Klaus is working on trying to better understand the effects of specific kinase inhibitors on the immune system in patients with blood cancer.

He also explored how his work can benefit those with APDS, a rare immunodeficiency disorder, which he helped to elucidate on a molecular level.


Solving graft rejection, one kinase at a time

 Organ grafts

Organ grafts are a surgical procedure where tissue is moved from one site in the body to another. Image: US Navy

Improving tolerance to organ grafts is at the forefront of transplantation medicine. James Reuberson from UCB Pharma UK, highlighted how kinase inhibitors can be utilised to improve graft tolerance.  

James took the delegates on a journey, describing the plight of drug discovery and development, highlighting the challenges involved in creating a drug with high efficacy. While still in its infancy, James’ drug shows potential to prolong graft retention.


Health & Wellbeing

An innovative new screening method using cell aggregates shaped like spheres may lead to the discovery of smarter cancer drugs, a team from the Scripps Research Institute, California, US, has reported.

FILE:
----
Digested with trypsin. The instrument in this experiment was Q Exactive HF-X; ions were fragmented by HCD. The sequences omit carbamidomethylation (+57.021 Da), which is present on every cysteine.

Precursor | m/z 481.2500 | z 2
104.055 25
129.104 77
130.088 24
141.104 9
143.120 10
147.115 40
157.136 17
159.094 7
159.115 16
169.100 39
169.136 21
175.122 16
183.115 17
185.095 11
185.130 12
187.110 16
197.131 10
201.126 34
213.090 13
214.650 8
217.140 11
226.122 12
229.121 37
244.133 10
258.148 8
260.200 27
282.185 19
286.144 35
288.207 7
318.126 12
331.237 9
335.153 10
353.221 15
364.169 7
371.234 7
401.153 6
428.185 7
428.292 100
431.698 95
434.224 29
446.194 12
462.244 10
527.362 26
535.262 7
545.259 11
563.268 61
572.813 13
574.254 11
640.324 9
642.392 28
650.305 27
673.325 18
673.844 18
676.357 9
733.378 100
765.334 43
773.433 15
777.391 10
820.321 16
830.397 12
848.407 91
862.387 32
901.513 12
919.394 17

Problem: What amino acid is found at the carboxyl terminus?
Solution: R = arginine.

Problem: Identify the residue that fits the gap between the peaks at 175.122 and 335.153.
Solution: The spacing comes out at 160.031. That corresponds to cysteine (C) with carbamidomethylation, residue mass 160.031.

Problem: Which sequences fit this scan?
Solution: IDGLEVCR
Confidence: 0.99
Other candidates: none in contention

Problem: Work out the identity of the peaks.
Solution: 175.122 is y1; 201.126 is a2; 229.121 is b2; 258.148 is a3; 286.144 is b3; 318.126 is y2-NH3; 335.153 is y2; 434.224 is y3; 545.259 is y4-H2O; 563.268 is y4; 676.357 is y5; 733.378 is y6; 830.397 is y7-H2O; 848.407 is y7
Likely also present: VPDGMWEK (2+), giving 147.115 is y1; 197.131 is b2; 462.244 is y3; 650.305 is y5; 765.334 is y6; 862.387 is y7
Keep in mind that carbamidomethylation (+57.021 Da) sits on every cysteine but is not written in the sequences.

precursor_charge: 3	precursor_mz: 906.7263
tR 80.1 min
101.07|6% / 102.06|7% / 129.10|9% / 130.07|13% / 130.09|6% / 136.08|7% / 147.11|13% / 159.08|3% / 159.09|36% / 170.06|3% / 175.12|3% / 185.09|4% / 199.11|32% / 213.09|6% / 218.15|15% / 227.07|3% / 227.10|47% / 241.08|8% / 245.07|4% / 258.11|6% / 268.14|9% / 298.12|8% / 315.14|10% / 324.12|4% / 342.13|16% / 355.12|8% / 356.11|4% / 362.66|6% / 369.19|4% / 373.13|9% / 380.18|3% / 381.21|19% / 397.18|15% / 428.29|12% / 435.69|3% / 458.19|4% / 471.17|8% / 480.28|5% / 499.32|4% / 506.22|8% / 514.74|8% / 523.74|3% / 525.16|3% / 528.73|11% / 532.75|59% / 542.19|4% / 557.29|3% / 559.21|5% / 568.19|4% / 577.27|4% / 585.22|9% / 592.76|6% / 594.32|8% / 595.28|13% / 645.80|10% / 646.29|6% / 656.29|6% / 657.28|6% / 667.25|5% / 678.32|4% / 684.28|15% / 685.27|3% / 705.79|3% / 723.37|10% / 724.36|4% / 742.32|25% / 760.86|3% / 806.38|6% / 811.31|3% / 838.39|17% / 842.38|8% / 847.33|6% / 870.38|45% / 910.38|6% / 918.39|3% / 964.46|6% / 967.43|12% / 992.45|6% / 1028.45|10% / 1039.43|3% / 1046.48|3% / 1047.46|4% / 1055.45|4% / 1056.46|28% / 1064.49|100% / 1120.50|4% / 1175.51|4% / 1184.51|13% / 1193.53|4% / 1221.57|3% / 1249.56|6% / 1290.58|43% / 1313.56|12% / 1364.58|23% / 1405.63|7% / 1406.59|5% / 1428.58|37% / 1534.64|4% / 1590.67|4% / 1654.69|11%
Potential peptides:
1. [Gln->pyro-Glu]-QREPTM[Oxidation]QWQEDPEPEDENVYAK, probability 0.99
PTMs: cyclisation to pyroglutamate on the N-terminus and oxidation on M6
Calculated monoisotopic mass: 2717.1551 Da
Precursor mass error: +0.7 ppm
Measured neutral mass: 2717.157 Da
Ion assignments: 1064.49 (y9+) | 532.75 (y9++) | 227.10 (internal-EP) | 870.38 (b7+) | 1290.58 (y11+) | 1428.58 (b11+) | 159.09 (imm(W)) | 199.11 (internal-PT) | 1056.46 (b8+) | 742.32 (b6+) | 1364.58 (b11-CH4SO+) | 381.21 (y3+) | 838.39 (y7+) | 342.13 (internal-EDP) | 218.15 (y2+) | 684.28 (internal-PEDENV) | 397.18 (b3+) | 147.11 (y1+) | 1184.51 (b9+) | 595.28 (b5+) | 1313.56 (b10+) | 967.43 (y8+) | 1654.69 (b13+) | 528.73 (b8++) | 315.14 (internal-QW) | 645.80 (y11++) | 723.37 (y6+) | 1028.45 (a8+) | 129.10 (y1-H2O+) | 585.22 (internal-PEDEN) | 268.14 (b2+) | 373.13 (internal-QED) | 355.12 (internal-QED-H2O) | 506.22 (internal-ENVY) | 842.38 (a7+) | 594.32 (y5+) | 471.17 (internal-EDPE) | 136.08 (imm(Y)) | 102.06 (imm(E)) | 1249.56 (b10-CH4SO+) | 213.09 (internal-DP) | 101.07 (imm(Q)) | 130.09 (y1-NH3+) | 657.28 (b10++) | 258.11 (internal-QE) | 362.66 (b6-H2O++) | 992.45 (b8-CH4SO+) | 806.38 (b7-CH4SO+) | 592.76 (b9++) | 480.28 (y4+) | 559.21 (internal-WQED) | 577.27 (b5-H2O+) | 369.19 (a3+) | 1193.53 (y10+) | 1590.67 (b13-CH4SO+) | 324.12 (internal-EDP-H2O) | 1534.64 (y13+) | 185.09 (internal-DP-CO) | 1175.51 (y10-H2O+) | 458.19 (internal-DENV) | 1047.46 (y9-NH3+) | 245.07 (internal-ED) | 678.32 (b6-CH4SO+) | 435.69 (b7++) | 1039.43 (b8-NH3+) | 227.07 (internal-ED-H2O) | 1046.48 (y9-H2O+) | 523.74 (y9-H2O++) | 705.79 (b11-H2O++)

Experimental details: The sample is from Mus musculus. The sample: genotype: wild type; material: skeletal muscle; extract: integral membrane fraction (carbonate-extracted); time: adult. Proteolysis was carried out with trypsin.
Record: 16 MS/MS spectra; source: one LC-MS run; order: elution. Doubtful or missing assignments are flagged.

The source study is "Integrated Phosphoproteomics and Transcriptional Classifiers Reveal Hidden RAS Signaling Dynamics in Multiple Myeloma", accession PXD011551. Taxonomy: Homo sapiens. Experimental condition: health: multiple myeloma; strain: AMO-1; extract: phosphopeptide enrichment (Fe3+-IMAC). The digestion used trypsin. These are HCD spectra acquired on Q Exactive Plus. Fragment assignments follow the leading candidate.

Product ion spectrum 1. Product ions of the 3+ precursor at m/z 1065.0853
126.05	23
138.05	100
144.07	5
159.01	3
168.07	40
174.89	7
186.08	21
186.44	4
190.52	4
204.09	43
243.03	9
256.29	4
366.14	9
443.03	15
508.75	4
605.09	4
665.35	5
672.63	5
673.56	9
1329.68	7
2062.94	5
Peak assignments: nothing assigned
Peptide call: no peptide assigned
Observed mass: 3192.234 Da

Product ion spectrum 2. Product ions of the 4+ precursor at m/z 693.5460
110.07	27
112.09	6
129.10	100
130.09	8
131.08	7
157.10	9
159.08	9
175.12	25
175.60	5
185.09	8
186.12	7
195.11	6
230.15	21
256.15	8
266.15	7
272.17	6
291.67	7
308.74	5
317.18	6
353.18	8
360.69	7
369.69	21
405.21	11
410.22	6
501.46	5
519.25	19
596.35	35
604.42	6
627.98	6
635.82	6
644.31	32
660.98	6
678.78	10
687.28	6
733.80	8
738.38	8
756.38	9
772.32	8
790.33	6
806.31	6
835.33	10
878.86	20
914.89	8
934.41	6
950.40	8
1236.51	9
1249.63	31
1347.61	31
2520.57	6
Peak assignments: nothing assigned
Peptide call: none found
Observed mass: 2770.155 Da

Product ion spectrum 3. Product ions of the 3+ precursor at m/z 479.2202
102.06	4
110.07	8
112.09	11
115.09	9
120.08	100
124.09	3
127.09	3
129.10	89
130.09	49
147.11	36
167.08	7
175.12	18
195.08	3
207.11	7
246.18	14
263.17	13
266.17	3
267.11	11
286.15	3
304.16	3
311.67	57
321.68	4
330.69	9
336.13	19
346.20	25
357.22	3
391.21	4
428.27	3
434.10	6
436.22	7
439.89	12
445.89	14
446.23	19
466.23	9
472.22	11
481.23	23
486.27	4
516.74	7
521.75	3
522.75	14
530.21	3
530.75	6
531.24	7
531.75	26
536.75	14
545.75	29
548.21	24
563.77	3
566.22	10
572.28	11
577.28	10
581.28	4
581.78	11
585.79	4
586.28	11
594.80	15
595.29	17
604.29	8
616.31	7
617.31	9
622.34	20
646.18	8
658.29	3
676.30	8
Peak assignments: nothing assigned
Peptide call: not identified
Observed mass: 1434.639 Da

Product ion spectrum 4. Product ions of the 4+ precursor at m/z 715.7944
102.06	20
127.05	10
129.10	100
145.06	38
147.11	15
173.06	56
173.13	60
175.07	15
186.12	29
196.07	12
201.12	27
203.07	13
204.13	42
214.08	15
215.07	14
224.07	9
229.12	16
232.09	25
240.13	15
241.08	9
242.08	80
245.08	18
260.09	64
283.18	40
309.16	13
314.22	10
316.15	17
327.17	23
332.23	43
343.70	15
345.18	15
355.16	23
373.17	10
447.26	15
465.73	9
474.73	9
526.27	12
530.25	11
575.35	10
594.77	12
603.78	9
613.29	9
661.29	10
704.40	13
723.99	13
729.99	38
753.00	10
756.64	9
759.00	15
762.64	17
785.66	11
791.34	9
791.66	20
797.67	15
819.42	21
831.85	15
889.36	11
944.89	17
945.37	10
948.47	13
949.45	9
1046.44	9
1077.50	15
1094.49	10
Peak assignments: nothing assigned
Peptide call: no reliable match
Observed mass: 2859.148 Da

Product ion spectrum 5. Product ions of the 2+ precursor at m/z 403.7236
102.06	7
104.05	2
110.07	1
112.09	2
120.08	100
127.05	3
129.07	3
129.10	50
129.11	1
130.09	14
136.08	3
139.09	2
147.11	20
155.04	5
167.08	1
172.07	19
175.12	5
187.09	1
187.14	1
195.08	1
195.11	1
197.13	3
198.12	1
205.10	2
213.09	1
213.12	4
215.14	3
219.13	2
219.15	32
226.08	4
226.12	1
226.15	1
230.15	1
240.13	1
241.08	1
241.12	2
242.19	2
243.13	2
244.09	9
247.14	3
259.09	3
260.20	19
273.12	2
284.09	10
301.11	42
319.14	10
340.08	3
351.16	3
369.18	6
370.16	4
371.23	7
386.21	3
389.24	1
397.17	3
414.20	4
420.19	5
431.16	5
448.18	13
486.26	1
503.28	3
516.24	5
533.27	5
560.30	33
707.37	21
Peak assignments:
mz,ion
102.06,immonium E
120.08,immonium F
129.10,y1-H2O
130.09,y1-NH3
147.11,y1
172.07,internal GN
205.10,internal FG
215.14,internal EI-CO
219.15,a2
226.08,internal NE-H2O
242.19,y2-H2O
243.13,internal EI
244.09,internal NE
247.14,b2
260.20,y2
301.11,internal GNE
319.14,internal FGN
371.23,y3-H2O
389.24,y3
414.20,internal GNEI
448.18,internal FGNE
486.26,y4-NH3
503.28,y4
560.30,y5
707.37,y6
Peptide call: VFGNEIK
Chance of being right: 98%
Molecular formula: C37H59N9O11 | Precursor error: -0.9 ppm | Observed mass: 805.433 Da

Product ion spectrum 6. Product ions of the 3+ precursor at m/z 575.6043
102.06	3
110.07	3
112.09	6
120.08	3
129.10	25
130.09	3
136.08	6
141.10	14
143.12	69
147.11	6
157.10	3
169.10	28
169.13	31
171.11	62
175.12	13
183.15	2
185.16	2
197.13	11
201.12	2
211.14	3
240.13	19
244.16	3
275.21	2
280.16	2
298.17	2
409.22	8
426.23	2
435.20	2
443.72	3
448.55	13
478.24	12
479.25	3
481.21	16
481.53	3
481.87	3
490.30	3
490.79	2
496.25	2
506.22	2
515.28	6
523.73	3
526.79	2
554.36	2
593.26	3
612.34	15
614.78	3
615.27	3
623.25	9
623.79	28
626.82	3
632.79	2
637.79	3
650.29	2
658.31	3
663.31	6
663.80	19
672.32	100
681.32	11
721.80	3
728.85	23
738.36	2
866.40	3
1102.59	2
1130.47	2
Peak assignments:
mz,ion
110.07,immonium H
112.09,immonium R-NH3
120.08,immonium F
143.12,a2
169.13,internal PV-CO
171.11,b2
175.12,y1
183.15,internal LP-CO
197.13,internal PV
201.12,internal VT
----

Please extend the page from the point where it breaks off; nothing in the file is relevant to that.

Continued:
The 3D aggregates, called spheroids, can be used to obtain data from potentially thousands of compounds using high throughput screening (HTS). HTS can quickly identify active compounds and genes in a specific biomolecular pathway using robotics and data processing.

 A spheroid under a confocal microscope

A spheroid under a confocal microscope. Image: Kota et al./The Scripps Research Institute  

The spheroids – 100 to 600 microns thick in diameter – spread in a similar way to cancer cells in the body and are therefore more effective in identifying potential cancer drugs, the team hypothesises.

For this study, the team focused on KRAS – a gene belonging to the RAS family. It is estimated these genes account for one-third of all cancers.

 Robots handle assays in a HTS system

Robots handle assays in a HTS system. Image: NIH/Flickr

DOI: 10.1038/s41388-018-0257-5


Sustainability & Environment